03 November 2011


SARONNO, Italy – The mud slides and floods that have devastated Liguria, and in particular the Cinque Terre, this week, got me thinking about the unique cuisine, a cucina povera, that is also part of the cultural heritage of this area. One of the most delicious dishes that developed in Liguria is pansotti with nut sauce. Nut sauce is simply a combination of crushed nuts, milk soaked bread and a few flavor enhancers like garlic and marjoram. 
Ligurian Nut Sauce
If you have traveled around Italy you know how different the food can be from one region to another. You probably already know that you won’t find Tuscan specialties like pappa di pomodoro (see Auntie Pasta: Viva la Pappa 6/2/2011), or saltless Tuscan bread in Turin, nor will you find Piedmontese specialties like bagna caộda or raviolini del plin with fonduta (see Auntie Pasta: Restaurants of Turin, 9/9/2010) in Florence. 

Given that the regional cuisines developed around the raw materials that were available, in my humble opinion the Ligurians, who had the least to work with, a few herbs and nuts and olive oil, ended up with one of the best cuisines in Italy. Salsa di noci, (nut sauce) known as Tocco de nux in Genovese dialect, is a perfect example. Here’s the simple, but delicious recipe. 
Salsa di Noci
1 glove of garlic
250 ml of whole milk
Marjoram, (one stem of fresh is best but a sprinkle of dried marjoram is ok too.)
250 grams of walnuts
½ wine glass of olive oil
40 grams of soft, white bread (no crusts) cut into small cubes
40 grams of Parmigiano Reggiano
30 grams of pine nuts (optional)
Salt (q.b. quanto basta or - to taste)

To make the nut sauce (1) first blanch the nuts in boiling water for at least 5 minutes so they are easier to peel. Then drain them and let them cool. In the meantime  (2) put the cut up bread in a bowl and cover with the milk, and (3) when they have absorbed the milk, squeeze them dry and put them in another dish, keeping the milk apart.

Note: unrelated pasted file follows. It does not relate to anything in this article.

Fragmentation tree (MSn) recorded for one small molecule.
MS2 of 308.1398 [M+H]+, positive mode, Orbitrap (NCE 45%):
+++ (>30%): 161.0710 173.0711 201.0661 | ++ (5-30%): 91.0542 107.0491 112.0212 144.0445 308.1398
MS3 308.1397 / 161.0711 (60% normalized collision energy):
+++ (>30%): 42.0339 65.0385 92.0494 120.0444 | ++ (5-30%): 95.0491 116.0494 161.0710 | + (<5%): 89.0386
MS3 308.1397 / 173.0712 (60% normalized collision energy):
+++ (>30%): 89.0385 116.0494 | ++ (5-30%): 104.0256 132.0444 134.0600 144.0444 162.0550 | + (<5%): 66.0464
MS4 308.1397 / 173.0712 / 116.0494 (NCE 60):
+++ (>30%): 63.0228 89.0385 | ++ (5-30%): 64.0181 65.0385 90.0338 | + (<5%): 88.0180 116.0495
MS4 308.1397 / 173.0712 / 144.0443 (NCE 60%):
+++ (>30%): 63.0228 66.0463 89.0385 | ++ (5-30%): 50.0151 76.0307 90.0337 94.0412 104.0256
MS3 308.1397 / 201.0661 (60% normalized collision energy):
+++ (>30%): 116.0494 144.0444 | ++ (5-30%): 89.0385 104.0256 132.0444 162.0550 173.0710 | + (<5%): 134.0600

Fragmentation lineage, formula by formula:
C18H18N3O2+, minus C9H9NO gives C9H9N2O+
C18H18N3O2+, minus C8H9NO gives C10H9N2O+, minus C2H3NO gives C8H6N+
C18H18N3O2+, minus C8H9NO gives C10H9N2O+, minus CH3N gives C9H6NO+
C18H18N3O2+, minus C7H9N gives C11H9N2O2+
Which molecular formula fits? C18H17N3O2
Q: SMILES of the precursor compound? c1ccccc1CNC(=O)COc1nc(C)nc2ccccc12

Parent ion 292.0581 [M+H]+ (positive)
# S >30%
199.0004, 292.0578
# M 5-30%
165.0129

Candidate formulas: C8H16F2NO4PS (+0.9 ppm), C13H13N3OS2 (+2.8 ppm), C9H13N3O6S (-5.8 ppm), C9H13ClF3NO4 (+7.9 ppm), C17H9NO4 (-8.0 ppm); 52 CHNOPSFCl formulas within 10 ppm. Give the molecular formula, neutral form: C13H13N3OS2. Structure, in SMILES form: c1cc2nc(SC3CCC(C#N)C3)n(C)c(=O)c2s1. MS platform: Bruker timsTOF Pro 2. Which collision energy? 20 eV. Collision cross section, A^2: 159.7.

Peel the nuts, one by one (4) and put them in a blender (or in a pestle if you are using a mortar and pestle), together with the pine nuts, garlic, cheese (5) and oil (6).

Add the soggy bread and the marjoram (7) and whiz it all together in the blender adding a little milk (from the milk you set aside)  if needed, until the mixture is creamy and dense (8), then add salt.  The nut sauce (9) is then ready to use.  

If you are using a mortar and pestle, be sure to pound the mixture energetically, adding a little oil or milk (the milk you set aside earlier). You can also save yourself a little work by buying already peeled walnuts in the grocery store. If you are not fond of garlic just leave it out.  While this recipe is not exactly like the original, it still very good. 
Pansotti with Salsa di Noci
 Salsa di noci is most often served with pansotti alla Genovese which are a type of ravioli filled with a mix of herbs and a bit of ricotta.  

If you read this blog with any regularity you know that everything you eat and eat with here in Italy, has a story behind it, and salsa di noci is no different. It seems the sauce was invented by Ligurian farmers to go with their pansotti, a ravioli that was given this odd name because it is a little paunchy, or ‘un po panciuta’.

In the past, pansotti were filled with whatever herbs and vegetables the farmers had at their disposal. It was never the same and so the combination – whatever it was – became known as ‘preboggion’. Pregoggion could be made up of whatever herbs were in season like Swiss chard, borragine,  pimpinella,  dente di cane,  raperonzolo, l'ortica,  cicerbita and parsley. And other than the Swiss chard, dandelion and parsley, I don’t have a clue what the others are.

As for the nut sauce, you can put it on almost any type of small, vegetarian ravioli. It will keep in the frig for a couple of days, but not much longer. If it gets too thick, thin it with a few drops of milk. 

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